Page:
Back Home to Papua, 50 Years after Peace Child

Home is an elusive concept for many Third Culture Kids. Paul Richardson, who was born in Papua, Indonesia, is no exception.

“Because I lived so many places in different parts of the world, traveled so much,” he says, “I’d never been able to really say where’s home.”

5712238389_d4bb32ba5f_nBut this summer, he, along with his father and two brothers, returned to the place where he was “born and raised.” That return is the subject of the 15-minute film Never the Same: Celebrating 50 Years since Peace Child.

Paul is part of a famous family, at least among evangelical Christians and the missionary community. Don and Carol, his parents, moved to Papua in 1962 to take the gospel to the Sawi, a tribe of cannibals and headhunters. Their story is the subject of the book Peace Child: An Unforgettable Story of Primitive Jungle Treachery in the 20th Century, later made into a movie, also called Peace Child.

When missionary historian Ruth Tucker wrote From Jerusalem to Irian Jaya: A Biographical History of Christian Missions, it was the work of the Richardsons in Papua (formerly Irian Jaya) that made up the final chapter.

Ministering to a warring tribe was not easy, and at one point, Don told the Sawis that if they didn’t stop fighting, he and his family would have to leave. In order to keep the missionaries there, each Sawi village gave an infant boy to its enemies as a sign of peace. This idea of the “peace child” became a door for the message that the Richardsons were trying to tell them, that God, likewise, had given the world a peace gift, his only son.

This experience among the Sawi formed the basis for Don’s belief that every culture has a “redemptive analogy,” a story, practice, or tradition that can be used to help the people understand the gospel of Christ.  He expounds on this concept in his book Eternity in Their Hearts: Startling Evidence of Belief in the One True God in Hundreds of Cultures throughout the World.

Fifty years after first arriving in Papua, Don revisited the Sawi tribe, which had not only embraced Christianity but had become a base for reaching out to the tribes around them with the message of Christ. Making the trip with him were his sons: Steve, who was seven months old when his family moved to be with the Sawi, and Paul and Shannon, who were born in Papua.

Steve is now the president of the mission agency Pioneers-USA, and he serves as the narrator for Never the Same, which you can view below. It begins with a short overview of the Richardson’s work with the Sawi people and then shows their reunion with their old friends. This is where Paul talks about returning to the place where he lived as a child:

There’s no electricity except for a little generator, and . . . there’s no emails, there’s no text messages . . . just, you know . . . it’s just quiet here. And it’s beautiful, and . . . and there’s a connection with the people here. And, uh, just waking up in the morning, hearing the sounds of the jungle, and, I don’t know, I slept better last night than I have in years, even though I’m just sleeping on the floor in this village.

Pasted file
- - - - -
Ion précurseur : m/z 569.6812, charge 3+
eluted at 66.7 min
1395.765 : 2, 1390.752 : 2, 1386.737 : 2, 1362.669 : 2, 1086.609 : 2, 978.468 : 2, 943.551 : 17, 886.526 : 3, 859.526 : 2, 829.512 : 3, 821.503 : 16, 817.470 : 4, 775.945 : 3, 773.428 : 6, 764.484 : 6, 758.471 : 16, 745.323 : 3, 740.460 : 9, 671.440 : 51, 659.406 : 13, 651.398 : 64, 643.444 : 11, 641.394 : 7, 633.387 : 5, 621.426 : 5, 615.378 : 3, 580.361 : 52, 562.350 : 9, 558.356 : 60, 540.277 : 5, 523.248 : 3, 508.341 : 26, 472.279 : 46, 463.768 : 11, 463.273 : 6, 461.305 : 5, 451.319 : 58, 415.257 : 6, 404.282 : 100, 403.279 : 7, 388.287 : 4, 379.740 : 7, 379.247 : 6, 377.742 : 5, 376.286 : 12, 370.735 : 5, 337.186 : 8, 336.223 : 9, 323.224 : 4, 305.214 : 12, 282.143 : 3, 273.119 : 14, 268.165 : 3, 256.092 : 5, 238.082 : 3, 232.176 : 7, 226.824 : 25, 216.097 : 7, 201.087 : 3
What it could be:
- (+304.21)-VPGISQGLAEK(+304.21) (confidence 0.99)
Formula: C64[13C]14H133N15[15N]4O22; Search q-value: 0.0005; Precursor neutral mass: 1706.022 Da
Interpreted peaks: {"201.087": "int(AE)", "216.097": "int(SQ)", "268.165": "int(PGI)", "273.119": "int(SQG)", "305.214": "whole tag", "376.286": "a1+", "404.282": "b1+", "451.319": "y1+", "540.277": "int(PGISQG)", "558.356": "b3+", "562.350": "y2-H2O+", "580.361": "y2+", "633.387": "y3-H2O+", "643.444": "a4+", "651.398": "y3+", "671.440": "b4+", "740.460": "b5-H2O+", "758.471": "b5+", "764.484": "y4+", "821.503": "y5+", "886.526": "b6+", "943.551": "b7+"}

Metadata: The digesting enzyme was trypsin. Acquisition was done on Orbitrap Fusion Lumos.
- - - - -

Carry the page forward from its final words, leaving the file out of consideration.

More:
So there is something to going back. I . . . Because I lived so many places in different parts of the world, traveled so much, I’d never been able to really say where’s home. But I think this would probably be more than anywhere else . . . is where I was born and raised. So this will always be special for me.

I heard about this video from Brian Stankich at Fulfill. In response to my post on eating insects, he pointed to a scene where Steve is eating some grubs on a stick, given to him by his Sawi hosts. Showing his snack to the camera, he says,

Oh this is um . . . these are grubs. And inside they’re just full of grease, and the heads are really . . . very strange, actually, the more I think about it. But [chewing and clearing his throat] they grow on you.

[photo: “Papua-Indonesia, 2008,” by CIFOR, used under a Creative Commons license]

Barack Obama, TCK President

A new biography is out on the president, David Maraniss’s Barack Obama: The Story, and it’s getting some media attention, mostly because of the input from former girlfriends and because parts seem to contradict Obama’s own earlier writings. But what interests me more are the insights on how the president’s international upbringing has been a factor in shaping his personality.

As Obama grew up, he was exposed to a variety of different cultures. He was born in Hawaii to a Kenyan father and a white American mother from Kansas, and after his parents divorced, his mother married an Indonesian man. The family later moved to Jakarta, where Obama lived from 6 to 10 years old, before returning to Hawaii, finishing out his elementary and secondary schooling there.

In adaptations from the book, published in Vanity Fair this month, Maraniss writes,

At age 20, Obama was a man of the world. He had never been to south-central Kansas or western Kenya, the homelands of his ancestors, yet his divided heritage from Africa and the American heartland had defined him from the beginning. He could not be of one place, rooted and provincial. From his years living in Indonesia, where he was fully immersed in Javanese schools and culture; from his adolescence in Hawaii, where he was in the polyglot sea of hapa and haole, Asians and islanders; from his mother’s long-term commitment to development work overseas; from his friendship with Pakistani students at Occidental and his extended visit to their country—from all of these he had experienced far more global diversity than the average college junior. He knew the ways of different cultures better than he knew himself.

In 1979, Obama began his post-secondary education at Occidental College, in Los Angeles. Then, after transferring to Columbia University two years later, he reconnected with Alex McNear, a friend from Occidental, who was spending the summer in New York. Obama wrote her that he envied his friends who were heading into business and other mainstream pursuits, but that didn’t feel right for him:

Caught without a class, a structure or tradition to support me, in a sense the choice to take a different path is made for me. The only way to assuage my feelings of isolation are to absorb all the traditions [and] classes; make them mine, me theirs.